Parents of children in local elementary schools have received a letter advising them of a case of Chicken Pox. The letter is from Northern Health and was distributed this week to parents.
Andrew Gray, the region’s Medical Health Officer says one school has seen 14 cases. However he refuses term the situation as an outbreak. “It’s what we call an endemic disease. There’s always from Varicella (chicken pox) out there. We heard about a few more cases than usual in one school. That raised some concerns, sort of a cluster of cases.”
Chicken Pox is a illness that causes an itchy rash and red spots or blisters. It is usually a mild illness for children however it can be more serious for newborns, teens, adults and pregnant women. Most children receive the chicken pox vaccine at a young age.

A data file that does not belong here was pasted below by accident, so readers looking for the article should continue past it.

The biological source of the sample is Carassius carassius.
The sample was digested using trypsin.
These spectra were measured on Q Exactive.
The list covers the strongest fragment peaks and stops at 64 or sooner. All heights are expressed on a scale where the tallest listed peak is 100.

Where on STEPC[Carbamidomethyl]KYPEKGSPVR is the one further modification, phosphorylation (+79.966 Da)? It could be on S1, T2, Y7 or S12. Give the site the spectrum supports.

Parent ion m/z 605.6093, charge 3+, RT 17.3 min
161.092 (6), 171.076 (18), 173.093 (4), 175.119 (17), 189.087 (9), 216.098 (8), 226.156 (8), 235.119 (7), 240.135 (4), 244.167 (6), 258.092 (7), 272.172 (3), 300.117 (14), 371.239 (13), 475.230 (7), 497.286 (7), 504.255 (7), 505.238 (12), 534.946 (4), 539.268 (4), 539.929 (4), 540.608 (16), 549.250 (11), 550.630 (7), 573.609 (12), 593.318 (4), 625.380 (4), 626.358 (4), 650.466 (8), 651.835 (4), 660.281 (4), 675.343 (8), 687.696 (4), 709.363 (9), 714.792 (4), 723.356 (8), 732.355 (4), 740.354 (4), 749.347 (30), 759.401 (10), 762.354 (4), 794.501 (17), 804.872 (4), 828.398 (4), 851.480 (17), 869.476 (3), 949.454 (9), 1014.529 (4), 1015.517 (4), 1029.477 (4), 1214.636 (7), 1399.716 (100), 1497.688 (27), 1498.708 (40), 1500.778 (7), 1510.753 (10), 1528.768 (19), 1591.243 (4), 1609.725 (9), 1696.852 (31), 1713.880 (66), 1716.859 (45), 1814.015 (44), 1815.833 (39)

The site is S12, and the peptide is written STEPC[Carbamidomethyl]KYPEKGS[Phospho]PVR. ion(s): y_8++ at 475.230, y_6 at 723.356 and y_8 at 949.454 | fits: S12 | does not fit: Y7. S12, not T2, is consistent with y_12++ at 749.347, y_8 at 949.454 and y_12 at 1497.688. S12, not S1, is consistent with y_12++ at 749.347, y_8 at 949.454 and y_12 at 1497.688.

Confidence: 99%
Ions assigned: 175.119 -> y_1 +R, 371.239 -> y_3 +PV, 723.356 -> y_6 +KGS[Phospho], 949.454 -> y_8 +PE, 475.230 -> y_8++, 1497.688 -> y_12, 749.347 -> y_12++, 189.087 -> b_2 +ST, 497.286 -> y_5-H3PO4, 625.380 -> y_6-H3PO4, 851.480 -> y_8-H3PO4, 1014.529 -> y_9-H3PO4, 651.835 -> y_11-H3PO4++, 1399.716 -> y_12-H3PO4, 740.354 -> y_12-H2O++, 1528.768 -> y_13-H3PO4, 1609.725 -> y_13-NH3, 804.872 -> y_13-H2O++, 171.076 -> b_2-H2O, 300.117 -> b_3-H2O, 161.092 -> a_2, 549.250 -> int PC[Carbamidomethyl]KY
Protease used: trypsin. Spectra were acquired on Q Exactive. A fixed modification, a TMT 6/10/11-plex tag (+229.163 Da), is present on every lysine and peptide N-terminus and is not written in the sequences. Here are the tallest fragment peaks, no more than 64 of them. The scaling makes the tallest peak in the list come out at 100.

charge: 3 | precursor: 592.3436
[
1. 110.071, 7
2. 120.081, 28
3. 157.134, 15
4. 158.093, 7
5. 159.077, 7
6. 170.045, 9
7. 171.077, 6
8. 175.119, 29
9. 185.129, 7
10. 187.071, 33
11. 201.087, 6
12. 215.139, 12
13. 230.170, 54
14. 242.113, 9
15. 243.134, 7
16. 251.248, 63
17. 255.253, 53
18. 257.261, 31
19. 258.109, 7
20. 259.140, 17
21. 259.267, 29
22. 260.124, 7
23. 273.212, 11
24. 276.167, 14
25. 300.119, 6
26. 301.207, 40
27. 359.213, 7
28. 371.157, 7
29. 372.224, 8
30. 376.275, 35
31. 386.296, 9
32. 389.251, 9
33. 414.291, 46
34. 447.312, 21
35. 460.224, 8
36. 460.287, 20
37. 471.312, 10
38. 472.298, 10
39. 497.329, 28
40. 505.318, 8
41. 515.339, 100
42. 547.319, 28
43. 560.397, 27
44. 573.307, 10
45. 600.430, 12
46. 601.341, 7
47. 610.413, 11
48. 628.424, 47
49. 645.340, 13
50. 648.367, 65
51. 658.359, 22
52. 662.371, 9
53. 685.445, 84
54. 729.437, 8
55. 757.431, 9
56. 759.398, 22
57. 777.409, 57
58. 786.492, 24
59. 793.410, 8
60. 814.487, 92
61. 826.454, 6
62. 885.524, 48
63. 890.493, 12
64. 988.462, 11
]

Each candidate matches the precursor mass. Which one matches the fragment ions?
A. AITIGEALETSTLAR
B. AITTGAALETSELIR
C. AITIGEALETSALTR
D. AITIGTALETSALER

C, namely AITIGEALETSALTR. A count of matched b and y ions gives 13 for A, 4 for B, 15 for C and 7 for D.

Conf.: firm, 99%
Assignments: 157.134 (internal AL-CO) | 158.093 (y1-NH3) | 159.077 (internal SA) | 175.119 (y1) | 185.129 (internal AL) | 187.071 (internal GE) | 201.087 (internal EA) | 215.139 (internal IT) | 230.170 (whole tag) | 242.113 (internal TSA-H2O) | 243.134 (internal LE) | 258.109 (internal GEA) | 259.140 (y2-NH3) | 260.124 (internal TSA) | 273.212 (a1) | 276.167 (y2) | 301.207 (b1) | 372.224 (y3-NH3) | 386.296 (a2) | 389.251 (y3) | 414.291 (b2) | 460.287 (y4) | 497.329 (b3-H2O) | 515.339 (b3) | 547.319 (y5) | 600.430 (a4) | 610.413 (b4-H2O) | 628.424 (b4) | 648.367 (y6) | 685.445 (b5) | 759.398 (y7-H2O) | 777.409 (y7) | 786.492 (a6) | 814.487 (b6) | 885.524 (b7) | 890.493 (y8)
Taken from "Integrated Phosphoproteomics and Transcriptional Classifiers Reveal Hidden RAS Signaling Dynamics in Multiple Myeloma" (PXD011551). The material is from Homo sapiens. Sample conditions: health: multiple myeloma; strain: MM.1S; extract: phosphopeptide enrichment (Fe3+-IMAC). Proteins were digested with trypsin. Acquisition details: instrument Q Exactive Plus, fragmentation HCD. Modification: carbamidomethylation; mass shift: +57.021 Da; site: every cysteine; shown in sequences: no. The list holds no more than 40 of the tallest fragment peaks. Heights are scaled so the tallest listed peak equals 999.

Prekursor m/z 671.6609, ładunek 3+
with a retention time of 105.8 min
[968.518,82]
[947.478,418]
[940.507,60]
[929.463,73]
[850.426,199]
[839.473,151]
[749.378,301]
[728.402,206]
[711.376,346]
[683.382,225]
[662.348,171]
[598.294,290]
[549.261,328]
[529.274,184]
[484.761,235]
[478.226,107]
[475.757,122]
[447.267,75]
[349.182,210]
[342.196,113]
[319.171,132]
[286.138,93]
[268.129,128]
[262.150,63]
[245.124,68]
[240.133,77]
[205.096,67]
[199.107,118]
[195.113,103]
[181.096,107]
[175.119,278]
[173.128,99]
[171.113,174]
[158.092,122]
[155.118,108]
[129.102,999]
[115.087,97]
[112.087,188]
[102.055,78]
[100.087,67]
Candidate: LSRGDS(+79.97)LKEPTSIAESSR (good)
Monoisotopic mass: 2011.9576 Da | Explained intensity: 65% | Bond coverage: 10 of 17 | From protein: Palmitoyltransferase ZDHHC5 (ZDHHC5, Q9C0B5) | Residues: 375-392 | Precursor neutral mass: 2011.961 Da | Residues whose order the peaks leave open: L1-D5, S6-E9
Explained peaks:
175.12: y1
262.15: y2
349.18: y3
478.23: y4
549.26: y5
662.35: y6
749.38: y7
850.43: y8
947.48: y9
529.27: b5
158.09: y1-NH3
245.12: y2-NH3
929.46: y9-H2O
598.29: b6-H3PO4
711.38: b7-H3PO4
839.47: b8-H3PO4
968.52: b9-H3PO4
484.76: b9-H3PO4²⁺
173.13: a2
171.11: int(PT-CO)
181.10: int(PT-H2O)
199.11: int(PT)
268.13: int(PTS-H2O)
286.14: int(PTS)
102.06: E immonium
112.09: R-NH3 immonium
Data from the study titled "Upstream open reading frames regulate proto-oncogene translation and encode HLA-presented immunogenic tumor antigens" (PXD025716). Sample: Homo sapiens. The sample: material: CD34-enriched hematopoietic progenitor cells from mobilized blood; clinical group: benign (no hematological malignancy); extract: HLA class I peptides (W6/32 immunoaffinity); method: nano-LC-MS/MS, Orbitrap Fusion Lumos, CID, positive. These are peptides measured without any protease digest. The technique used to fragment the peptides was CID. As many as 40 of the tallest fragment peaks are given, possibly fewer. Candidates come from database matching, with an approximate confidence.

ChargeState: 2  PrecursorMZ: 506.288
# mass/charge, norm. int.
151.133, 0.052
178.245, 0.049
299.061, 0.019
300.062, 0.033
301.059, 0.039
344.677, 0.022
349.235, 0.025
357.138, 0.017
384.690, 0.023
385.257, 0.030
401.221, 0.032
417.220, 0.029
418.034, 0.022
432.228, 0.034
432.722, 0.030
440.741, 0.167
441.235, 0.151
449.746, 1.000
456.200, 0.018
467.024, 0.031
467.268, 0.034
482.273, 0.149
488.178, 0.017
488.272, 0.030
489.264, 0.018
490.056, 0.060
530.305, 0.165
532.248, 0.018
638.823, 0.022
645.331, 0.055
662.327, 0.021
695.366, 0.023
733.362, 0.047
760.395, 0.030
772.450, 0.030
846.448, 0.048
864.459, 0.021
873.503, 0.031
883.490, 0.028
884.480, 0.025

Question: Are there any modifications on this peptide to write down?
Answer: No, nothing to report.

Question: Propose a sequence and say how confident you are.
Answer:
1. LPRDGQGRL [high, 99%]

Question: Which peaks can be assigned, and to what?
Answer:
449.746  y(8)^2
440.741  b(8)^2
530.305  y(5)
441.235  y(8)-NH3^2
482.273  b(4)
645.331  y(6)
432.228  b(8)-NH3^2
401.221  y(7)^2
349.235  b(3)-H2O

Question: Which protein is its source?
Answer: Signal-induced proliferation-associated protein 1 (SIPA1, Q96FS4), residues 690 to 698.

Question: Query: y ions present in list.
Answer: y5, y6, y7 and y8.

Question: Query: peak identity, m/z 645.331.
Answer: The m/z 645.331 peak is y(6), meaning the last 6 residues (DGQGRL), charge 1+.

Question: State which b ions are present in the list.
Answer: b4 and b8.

Northern Health says anyone exposed to chicken pox who is at a high risk and unsure about their immunity should contact their doctor or the Prince George Health Unit (250 565-7311) immediately. It says the first symptoms of chicken pox are often a fever, headaches or sore throats. It suggests a person who develops signs of chicken pox should not go to work, school or daycare until five days after the onset of the rash or once all lesions have crusted over, whichever is later.
Children who are up to date with their immunizations are normally protected from chicken pox, but in some cases they can still get a milder form of the disease.